these two seemingly disconnected phrases: 'Criticizing Bush' and 'Clear
Goyette, who was relegated to the dead 7-10 p.m. slot, wrote, "I was
replaced on my primetime talk show by the Frick and Frack of
Bushophiles, two giggling guys who think everything our tongue-tied
president does is 'Most excellent, dude!'"
Whether Stern was suspended because of his Bush-bashing -- or only
because of his Bush-bashing -- is open to question. As reported in
Salon, the media behemoth had another powerful reason to clean up its
image: In the wake of Janet Jackson's nipplegate, broadcasters faced
hostile congressional hearings about indecency on the airwaves and a new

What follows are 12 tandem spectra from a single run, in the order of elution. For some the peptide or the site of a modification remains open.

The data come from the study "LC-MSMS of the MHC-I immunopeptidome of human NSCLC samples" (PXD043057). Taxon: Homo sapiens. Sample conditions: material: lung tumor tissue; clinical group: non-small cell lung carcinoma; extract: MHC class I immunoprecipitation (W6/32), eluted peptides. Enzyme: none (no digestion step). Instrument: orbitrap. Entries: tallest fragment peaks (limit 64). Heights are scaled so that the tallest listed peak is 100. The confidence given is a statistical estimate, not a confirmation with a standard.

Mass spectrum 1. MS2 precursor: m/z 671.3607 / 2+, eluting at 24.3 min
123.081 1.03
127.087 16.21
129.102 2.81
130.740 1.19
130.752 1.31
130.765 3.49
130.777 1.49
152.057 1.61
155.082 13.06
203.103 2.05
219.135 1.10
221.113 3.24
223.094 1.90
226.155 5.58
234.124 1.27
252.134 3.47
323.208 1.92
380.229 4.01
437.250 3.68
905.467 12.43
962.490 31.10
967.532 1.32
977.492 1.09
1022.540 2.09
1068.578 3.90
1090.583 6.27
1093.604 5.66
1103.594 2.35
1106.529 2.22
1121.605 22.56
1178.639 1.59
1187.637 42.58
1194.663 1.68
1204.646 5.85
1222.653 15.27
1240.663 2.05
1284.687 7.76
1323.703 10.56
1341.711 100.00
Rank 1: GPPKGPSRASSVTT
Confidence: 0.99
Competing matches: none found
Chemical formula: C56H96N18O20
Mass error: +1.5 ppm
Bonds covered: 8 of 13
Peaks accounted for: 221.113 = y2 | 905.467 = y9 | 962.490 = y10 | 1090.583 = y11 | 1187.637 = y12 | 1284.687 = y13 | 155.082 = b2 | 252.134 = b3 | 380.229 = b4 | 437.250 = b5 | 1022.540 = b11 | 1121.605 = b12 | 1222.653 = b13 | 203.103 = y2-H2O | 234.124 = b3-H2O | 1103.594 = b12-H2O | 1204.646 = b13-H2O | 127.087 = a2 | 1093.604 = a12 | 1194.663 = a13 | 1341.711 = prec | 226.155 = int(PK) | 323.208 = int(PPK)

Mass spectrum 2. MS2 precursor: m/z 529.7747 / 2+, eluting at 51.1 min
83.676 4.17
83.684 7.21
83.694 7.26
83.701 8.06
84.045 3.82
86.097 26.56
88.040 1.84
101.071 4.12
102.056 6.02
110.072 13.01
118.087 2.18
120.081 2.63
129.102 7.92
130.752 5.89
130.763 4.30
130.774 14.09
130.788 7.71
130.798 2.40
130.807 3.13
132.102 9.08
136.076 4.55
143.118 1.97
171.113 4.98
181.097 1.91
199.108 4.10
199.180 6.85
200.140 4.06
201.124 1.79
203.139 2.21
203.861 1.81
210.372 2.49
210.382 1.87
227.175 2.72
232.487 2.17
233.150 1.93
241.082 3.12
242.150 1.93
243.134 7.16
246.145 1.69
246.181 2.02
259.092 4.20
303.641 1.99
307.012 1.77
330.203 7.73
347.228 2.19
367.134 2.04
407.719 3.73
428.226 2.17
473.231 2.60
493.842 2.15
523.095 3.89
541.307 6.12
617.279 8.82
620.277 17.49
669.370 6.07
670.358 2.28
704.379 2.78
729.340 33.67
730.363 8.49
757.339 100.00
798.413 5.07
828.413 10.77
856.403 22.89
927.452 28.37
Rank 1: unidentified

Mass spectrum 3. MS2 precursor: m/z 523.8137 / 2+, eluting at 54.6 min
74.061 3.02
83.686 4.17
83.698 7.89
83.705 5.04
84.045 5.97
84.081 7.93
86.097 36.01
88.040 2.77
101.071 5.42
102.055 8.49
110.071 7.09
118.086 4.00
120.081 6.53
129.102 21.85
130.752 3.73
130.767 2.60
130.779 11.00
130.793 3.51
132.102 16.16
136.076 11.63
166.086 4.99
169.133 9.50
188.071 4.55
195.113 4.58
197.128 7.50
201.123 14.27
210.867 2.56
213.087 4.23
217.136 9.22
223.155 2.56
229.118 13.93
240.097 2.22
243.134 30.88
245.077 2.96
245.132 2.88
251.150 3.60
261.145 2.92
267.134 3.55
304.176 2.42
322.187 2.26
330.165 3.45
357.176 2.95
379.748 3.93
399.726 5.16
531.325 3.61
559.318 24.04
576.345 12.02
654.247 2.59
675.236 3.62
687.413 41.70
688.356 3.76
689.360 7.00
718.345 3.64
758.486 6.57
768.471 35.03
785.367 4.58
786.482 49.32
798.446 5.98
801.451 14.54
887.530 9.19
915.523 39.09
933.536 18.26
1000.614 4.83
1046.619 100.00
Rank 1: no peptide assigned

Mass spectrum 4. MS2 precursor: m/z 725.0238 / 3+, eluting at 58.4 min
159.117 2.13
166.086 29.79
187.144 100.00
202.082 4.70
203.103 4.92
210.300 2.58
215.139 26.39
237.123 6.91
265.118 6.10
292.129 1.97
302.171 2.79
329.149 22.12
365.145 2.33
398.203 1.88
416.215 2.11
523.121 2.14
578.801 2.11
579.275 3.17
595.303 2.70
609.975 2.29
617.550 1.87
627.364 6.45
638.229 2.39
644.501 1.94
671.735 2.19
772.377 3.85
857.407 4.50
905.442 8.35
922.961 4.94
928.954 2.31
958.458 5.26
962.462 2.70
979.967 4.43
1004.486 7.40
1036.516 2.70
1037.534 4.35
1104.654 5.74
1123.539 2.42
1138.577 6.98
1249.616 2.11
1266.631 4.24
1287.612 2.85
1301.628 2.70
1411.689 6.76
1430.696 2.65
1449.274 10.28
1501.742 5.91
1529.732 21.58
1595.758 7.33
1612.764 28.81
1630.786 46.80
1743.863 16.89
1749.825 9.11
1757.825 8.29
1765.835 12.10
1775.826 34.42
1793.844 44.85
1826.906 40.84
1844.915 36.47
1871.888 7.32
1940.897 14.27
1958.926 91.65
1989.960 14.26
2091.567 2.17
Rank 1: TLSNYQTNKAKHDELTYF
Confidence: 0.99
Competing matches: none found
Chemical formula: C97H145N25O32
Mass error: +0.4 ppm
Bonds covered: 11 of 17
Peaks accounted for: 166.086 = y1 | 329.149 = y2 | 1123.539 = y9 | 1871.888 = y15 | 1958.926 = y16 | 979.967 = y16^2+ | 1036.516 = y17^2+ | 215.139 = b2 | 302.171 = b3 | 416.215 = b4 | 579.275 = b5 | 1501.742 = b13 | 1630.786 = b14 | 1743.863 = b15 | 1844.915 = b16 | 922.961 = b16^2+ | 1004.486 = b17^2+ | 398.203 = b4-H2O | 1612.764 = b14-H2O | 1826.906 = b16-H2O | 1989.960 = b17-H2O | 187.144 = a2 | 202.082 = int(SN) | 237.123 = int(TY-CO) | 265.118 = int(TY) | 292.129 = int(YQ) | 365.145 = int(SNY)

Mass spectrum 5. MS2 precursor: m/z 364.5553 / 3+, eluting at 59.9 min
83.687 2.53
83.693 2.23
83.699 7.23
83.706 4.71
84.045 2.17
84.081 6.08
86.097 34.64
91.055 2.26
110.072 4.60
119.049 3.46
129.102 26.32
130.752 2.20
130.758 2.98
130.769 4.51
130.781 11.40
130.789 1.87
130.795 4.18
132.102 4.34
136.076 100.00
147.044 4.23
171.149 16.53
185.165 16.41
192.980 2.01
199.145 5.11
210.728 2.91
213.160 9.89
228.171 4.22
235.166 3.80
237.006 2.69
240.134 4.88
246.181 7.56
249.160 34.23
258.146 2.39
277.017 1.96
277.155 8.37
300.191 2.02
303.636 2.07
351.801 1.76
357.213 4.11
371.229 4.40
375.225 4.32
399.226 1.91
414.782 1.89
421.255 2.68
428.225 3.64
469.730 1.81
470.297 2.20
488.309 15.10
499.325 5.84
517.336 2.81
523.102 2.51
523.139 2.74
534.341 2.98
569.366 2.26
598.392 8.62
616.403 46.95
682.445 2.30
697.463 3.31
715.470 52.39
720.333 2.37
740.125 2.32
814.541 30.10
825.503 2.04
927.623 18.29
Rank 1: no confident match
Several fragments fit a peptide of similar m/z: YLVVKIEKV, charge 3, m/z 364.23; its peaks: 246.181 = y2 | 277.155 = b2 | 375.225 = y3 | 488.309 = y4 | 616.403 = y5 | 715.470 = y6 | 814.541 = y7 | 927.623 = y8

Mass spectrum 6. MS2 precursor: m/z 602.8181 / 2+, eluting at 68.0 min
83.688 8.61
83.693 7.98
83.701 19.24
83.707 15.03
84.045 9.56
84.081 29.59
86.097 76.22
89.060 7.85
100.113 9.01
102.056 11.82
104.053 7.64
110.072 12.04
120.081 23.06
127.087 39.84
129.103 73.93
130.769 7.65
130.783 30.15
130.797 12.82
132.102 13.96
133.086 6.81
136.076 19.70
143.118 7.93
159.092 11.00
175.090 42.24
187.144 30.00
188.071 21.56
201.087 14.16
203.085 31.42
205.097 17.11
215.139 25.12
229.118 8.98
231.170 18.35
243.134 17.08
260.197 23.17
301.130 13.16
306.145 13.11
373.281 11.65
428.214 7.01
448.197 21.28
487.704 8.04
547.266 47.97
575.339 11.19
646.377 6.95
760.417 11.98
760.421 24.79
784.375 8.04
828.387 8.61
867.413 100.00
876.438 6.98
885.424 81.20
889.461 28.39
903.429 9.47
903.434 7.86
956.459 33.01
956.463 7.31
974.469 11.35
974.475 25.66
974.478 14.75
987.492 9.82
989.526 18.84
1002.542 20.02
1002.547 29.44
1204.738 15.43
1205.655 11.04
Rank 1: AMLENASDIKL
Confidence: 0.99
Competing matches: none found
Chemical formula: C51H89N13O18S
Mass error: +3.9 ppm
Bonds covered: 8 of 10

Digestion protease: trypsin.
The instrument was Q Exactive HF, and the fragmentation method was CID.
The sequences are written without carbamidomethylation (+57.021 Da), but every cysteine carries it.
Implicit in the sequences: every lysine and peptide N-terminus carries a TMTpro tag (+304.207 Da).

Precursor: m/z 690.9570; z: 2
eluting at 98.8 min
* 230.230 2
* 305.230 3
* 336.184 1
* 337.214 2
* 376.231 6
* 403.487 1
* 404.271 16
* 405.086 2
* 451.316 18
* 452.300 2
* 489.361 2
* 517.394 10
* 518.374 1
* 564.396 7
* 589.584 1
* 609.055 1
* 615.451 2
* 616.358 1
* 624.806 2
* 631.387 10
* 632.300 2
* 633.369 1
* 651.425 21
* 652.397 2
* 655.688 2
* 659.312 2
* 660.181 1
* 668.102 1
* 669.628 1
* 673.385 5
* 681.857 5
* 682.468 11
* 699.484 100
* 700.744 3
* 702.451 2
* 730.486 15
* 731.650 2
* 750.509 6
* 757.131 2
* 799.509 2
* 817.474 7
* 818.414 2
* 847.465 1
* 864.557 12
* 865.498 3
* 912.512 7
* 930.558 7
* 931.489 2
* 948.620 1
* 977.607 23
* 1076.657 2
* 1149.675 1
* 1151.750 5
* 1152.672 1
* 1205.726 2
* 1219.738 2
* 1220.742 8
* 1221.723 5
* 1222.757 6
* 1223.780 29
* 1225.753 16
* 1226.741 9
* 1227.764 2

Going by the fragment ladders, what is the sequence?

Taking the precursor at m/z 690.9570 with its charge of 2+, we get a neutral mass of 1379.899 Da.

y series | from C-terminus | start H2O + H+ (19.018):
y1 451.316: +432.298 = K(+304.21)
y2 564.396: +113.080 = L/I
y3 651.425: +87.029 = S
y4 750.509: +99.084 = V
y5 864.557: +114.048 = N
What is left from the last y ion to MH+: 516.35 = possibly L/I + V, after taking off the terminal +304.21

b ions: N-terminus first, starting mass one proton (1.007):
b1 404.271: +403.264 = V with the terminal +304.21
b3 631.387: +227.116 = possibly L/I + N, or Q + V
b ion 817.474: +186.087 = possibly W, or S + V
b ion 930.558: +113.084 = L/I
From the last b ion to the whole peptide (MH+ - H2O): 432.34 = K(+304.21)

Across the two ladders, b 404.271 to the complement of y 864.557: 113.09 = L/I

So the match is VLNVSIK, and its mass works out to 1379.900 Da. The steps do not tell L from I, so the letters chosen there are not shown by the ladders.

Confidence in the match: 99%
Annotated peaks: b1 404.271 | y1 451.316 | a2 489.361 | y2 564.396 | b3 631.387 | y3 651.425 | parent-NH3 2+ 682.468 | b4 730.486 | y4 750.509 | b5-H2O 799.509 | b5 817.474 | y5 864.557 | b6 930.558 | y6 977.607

bill that would drastically increase the penalties for it. Indeed, the
day before it dropped Stern, Clear Channel fired its top-rated Tampa,
Fla., shock jock, "Bubba the Love Sponge," who had been recently fined
$755,000 by the Federal Communications Commission for indecency.
Several radio insiders interviewed by Salon are skeptical of Stern's
inference about his suspension. "I don't think this had anything to do
with helping Bush," says Robert Unmacht, former publisher of the radio
trade publication, the M Street Journal. "It had to do with the one
thing Clear Channel cares about, their bottom line. They're just bankers."
Unmacht also points out that Stern appears in only six markets for Clear
Channel, so dumping him was a relatively painless way to score moral
points -- and paint Clear Channel rival Infinity, which broadcasts most
of Stern's shows, as pandering to indecency.
"Howard thrives when he has an enemy, and this is a pretty good enemy,"
Unmacht says. "Howard will rail against whoever he thinks is hurting him."